Mr. Halkin discusses but never quotes a syllable of this letter that he says "never existed." So that readers may determine the truth for themselves, here is Weissmandel's reconstruction of it, preceded by his introductory comments:

There was another letter in the envelope, written in a strange foreign language and at first I could not decipher at all which language it was until I realized that this was Hebrew written in Roman letters, and written to Schwalb's friends in Pressburg. It took up a page and a half. It is still before my eyes, as if I had reviewed it 101 times.

This was the content of the letter:

Since we have the opportunity of this courier, we are writing to the group that they must constantly have before them that in the end the Allies will win. After their victory they will divide the world again between the nations, as they did at the end of World War I. Then they unveiled the plan for the first step and now, at the war's end, we must do everything so that Eretz Israel will become the state of Israel, and important steps have already been taken in this direction.

About the cries coming from your country, we should know that all the Allied nations are spilling much of their blood, and if we do not sacrifice any blood, by what right shall we merit coming before the bargaining table when they divide nations and lands at the war's end? Therefore it is silly, even impudent, on our part to ask these nations who are spilling their blood to permit their money into enemy countries in order to protect our blood--for rak b'dam ["only with blood"] shall we get the land.

This is in respect to everybody--but in respect to you, my friends, atem taylu, and for this purpose I am sending you money illegally with this messenger.

Rabbi Weissmandel pondered over the note:

After I had accustomed myself to this strange writing, I trembled, understanding the meaning of the first words which were "only with blood shall we attain land." But days and weeks went by, and I did not know the meaning of the last two words until I saw from something that happened that the words atem taylu were from tiyul ["to walk"], which was their special term for "rescue." In other words: you my fellow members, my nineteen or twenty close friends, get out of Slovakia and save your lives and with the blood of the remainder--the blood of all the men, women, old and young, and the sucklings--the land will belong to us. Therefore, in order to save their lives it is a crime to allow money into enemy territory, but to save you, beloved friends, here is money obtained illegally.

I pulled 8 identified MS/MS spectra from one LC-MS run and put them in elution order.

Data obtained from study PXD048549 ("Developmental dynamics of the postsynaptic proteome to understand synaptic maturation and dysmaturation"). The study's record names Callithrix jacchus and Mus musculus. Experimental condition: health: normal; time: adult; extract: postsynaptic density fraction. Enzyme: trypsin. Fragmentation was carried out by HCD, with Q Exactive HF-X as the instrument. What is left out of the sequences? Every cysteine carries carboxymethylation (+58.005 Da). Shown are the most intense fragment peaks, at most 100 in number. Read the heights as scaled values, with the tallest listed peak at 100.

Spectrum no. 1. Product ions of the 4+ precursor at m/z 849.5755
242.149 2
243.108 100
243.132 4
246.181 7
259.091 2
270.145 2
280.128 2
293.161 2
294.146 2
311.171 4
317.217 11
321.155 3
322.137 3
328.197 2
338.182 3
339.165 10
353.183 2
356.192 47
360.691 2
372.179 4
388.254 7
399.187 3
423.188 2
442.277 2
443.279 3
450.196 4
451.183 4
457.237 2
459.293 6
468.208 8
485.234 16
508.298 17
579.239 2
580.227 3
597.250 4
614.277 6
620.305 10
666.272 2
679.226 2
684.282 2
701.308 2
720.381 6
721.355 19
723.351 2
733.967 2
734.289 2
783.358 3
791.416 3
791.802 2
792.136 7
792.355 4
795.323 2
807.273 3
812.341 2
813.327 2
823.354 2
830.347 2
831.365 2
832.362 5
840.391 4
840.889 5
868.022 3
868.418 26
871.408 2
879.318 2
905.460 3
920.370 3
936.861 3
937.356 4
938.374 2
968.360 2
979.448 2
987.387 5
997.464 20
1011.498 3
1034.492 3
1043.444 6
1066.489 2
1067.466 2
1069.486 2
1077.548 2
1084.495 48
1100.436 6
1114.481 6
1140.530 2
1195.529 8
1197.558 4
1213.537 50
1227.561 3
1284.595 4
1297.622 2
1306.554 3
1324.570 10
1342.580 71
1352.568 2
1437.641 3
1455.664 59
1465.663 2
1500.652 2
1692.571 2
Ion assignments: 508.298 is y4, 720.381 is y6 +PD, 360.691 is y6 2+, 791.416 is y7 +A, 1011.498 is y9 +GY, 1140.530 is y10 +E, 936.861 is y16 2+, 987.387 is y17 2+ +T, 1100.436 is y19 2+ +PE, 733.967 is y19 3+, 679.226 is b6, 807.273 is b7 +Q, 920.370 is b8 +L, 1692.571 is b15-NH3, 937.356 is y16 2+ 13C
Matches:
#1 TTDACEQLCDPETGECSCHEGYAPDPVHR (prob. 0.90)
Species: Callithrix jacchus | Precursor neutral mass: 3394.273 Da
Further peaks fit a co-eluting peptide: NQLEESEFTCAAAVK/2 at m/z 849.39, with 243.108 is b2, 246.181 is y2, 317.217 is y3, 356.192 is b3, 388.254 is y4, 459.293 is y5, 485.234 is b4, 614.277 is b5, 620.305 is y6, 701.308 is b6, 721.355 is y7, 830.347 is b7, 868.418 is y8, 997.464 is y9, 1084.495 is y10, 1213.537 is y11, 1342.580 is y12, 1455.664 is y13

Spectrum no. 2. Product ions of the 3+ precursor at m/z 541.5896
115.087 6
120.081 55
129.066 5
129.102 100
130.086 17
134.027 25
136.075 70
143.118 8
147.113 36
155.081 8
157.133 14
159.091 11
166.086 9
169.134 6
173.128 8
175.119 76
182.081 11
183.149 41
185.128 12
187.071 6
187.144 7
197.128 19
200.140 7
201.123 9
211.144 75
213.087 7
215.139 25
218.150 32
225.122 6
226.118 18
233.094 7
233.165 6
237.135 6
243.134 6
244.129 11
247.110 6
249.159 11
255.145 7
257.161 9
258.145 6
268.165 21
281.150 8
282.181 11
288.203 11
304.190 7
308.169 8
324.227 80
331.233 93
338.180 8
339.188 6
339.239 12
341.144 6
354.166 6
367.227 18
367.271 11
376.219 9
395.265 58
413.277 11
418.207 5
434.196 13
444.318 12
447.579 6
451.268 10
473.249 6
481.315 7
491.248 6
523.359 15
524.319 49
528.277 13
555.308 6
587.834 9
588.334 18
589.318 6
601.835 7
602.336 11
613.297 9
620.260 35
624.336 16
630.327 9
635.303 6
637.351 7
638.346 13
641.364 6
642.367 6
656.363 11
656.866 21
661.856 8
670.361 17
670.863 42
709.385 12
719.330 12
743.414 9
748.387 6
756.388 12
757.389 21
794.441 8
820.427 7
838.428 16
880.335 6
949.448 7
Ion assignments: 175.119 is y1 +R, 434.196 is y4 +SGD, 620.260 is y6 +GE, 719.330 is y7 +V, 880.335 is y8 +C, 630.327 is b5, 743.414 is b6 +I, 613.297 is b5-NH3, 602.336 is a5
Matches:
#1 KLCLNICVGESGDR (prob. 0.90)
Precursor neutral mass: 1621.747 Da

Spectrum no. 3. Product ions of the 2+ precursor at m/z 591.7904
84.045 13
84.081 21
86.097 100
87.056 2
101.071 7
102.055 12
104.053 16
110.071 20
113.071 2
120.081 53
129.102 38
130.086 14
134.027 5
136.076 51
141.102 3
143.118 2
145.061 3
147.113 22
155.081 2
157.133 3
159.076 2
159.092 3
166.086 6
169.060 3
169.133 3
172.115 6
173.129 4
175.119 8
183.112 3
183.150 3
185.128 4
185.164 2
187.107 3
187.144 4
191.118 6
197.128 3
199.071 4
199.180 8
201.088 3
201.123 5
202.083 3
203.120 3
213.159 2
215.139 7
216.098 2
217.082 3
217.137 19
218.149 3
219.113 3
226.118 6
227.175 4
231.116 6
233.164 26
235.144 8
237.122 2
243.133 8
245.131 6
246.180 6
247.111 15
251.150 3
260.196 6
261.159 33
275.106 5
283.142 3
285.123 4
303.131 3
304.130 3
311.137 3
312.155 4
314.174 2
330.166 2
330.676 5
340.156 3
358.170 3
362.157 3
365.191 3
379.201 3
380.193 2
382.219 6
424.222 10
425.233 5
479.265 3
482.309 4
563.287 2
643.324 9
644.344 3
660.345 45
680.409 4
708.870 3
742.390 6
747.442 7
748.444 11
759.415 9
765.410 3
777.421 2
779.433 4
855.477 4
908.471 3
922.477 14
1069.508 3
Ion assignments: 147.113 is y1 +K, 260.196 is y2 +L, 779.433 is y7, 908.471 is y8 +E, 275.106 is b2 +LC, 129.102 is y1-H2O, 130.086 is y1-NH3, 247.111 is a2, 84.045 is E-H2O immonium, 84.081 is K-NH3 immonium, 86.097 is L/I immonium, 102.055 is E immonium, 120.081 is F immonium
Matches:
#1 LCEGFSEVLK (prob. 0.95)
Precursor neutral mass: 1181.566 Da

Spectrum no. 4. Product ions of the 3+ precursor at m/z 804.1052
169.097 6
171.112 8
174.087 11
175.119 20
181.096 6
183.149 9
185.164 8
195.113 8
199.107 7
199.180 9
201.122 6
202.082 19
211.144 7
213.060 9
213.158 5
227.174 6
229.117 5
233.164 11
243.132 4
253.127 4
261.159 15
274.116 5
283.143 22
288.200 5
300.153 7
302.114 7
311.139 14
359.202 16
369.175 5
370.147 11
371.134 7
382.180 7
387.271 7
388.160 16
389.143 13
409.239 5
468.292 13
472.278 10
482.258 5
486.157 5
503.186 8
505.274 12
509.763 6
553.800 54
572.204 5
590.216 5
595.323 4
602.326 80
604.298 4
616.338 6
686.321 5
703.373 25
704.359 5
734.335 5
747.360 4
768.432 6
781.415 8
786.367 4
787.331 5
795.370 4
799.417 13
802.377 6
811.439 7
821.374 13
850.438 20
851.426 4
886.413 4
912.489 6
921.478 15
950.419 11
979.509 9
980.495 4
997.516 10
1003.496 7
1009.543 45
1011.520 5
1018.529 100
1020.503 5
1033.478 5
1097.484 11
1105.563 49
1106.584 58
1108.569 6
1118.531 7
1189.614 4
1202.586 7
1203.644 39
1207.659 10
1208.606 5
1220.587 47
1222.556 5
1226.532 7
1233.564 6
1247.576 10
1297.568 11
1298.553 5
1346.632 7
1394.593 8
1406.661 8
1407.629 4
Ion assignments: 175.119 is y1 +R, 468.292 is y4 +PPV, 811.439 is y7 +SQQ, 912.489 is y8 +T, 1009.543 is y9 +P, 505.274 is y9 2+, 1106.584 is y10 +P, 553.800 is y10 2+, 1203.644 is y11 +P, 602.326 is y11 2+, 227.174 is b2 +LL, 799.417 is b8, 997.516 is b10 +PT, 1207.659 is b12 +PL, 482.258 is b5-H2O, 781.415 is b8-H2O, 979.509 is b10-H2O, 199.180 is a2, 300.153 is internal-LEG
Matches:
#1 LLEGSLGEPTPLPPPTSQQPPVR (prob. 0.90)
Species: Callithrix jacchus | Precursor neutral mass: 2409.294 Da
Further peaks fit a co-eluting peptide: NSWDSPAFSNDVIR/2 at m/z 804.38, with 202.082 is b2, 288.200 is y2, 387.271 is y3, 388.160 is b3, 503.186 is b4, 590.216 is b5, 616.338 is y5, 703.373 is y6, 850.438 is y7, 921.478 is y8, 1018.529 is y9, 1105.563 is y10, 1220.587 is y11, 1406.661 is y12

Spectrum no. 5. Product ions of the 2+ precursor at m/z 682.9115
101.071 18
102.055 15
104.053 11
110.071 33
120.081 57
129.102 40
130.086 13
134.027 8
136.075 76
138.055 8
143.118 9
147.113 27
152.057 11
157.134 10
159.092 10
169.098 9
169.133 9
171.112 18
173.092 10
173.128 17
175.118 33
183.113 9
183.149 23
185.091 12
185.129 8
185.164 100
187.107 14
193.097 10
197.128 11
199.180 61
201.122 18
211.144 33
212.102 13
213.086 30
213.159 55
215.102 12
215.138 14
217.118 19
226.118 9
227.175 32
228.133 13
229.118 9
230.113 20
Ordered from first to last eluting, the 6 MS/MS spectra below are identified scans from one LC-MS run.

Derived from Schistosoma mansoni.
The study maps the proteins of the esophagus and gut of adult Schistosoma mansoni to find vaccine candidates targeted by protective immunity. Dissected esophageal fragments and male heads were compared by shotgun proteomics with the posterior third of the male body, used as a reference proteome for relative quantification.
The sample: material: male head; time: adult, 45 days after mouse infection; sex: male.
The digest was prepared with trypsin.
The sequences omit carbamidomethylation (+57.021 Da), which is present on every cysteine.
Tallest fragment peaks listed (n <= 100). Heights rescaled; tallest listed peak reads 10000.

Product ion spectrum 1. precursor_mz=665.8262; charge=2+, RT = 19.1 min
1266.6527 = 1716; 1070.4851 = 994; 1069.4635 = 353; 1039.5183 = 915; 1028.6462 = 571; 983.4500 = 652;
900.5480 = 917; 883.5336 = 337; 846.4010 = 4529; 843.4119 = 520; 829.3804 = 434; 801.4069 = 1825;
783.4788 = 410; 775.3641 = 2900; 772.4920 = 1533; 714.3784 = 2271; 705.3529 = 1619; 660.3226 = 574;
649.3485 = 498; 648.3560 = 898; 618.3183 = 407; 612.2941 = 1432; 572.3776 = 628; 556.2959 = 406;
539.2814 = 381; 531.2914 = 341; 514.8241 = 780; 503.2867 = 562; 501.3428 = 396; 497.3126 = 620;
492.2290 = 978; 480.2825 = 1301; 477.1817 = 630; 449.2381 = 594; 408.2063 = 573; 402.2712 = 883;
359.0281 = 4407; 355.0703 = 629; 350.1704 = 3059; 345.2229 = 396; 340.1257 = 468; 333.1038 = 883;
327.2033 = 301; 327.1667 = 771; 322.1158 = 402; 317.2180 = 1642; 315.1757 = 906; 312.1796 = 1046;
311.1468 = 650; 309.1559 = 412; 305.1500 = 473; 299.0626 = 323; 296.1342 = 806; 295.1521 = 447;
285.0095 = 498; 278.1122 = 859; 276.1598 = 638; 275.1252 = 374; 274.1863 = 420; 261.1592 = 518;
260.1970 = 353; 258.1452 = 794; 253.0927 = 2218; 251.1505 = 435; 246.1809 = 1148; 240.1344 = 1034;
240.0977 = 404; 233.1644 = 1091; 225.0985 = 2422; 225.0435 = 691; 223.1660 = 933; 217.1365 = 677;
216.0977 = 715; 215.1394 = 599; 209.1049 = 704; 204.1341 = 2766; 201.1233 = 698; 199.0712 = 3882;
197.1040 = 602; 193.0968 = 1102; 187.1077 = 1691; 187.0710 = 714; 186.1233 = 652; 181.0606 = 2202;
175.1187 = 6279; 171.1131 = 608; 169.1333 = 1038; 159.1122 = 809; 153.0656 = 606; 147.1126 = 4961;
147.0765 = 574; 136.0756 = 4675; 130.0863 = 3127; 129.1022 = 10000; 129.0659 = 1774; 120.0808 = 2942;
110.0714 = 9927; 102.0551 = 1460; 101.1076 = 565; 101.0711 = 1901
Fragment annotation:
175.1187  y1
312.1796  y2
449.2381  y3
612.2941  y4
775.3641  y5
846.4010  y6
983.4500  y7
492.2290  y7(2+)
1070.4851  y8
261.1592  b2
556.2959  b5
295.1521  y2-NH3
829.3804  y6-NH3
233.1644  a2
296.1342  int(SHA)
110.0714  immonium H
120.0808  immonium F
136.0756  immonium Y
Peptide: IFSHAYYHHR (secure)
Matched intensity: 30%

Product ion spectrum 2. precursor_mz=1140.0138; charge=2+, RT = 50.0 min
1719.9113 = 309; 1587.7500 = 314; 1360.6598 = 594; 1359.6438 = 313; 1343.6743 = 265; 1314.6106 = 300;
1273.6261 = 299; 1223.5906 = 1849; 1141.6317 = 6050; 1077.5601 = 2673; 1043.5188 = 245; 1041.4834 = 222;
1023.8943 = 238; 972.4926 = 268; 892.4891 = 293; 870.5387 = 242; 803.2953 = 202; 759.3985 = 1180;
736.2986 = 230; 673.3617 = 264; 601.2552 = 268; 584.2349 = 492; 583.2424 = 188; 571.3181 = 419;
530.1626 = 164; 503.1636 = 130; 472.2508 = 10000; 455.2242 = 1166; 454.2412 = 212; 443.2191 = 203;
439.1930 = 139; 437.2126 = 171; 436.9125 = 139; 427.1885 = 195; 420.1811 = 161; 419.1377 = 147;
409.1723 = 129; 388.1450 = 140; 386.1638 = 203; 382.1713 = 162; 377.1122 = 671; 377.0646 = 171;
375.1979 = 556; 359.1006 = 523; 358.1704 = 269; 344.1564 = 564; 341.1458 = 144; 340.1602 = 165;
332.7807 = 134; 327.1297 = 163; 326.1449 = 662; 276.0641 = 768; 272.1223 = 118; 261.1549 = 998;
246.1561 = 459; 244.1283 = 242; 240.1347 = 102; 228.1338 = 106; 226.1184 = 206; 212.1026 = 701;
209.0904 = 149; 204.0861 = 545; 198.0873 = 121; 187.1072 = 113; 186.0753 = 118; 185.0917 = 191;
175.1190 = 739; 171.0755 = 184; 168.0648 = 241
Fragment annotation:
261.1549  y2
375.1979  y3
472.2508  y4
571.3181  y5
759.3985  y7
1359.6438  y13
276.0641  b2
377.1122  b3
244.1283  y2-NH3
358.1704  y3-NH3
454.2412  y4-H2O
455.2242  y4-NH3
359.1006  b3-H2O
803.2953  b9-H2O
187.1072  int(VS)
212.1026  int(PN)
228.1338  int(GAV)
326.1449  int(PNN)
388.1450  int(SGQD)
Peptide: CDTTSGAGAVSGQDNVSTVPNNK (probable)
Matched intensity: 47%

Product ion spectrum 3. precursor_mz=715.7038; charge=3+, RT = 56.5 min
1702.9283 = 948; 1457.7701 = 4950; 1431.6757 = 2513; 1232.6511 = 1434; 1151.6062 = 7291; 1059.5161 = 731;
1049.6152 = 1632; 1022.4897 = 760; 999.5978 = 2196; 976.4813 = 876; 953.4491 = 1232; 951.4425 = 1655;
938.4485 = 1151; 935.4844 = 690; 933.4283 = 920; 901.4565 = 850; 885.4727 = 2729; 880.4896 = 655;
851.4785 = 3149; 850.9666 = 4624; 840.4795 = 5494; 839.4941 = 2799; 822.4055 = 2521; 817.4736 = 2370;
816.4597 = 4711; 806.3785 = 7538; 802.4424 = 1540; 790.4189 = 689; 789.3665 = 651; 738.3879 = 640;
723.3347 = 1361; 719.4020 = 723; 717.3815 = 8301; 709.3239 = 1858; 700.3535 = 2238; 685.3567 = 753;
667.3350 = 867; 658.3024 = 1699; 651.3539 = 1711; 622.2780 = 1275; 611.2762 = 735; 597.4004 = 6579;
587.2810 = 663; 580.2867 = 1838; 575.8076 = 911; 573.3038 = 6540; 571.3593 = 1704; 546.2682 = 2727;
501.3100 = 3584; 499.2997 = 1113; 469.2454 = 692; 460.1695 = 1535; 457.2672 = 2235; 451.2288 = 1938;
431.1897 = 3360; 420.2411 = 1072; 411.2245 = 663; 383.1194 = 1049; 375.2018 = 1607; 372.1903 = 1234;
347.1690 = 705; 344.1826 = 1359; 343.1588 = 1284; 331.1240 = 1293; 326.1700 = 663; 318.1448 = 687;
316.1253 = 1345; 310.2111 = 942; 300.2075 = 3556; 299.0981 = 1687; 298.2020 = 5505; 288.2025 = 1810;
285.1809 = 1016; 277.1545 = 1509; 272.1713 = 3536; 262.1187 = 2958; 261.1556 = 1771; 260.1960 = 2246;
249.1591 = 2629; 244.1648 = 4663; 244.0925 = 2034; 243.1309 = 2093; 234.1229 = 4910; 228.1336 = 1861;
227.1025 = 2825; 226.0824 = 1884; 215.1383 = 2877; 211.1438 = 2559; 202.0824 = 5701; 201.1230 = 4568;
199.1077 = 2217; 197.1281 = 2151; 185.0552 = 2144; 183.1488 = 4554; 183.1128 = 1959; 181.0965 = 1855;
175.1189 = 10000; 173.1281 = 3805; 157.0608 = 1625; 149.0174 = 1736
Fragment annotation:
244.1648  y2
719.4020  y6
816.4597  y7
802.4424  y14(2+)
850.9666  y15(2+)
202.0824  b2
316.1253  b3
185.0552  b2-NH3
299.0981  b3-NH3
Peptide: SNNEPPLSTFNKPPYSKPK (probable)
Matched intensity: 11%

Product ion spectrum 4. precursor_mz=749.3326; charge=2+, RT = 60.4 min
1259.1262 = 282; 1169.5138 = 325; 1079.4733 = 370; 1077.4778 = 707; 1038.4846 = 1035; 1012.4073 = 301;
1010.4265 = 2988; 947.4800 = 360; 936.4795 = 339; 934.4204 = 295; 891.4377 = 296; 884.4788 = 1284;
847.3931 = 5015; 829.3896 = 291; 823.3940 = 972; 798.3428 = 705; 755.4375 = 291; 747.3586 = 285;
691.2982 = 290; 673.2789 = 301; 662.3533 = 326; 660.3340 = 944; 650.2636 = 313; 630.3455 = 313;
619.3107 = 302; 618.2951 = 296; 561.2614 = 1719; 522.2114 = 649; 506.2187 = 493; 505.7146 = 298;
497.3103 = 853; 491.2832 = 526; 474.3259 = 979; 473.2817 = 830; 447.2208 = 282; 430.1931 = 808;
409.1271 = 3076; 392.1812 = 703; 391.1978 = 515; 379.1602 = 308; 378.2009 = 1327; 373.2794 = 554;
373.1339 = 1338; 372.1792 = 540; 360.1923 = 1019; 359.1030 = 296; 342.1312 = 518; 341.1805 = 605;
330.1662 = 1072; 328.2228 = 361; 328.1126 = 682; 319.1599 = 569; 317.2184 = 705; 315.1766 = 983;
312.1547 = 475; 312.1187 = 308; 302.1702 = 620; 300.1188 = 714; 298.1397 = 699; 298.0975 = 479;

It is understood that I do not have these letters - for they remained there and were destroyed with everything else that was lost. In Mr. Halkin's words, Teveth believes Weissmandel made this up "in order to cope with a haunting guilt" because he escaped from a death train while his family perished. If true, the rabbi should be awarded a posthumous Nobel Prize for literature. Because only another Isaac Bashevis Singer could concoct a political libel involving such singular Jewish details - a letter in Hebrew in Latin script, and agonizing over the conjugation of a Hebrew verb - which give the story its distinctive credibility. In fact, the note was in keeping with Labor Zionist thinking. After Kristallnacht, London, hoping to ease pressure for increased immigration to Palestine, proposed admitting thousands of Jewish children into Britain. David Ben-Gurion, speaking on December 7, 1938, put Zionism above the lives of Jews: If I knew that it would be possible to save all the children in Germany by bringing them over to England, and only half of them by transporting them to Eretz Israel, then I would opt for the second alternative. For we must weigh not only the life of these children but also the history of the people of Israel. Weissmandel deceived no one. The ugly truth is that the movement that produced Ben-Gurion after Kristallnacht produced Schwalb during the Holocaust.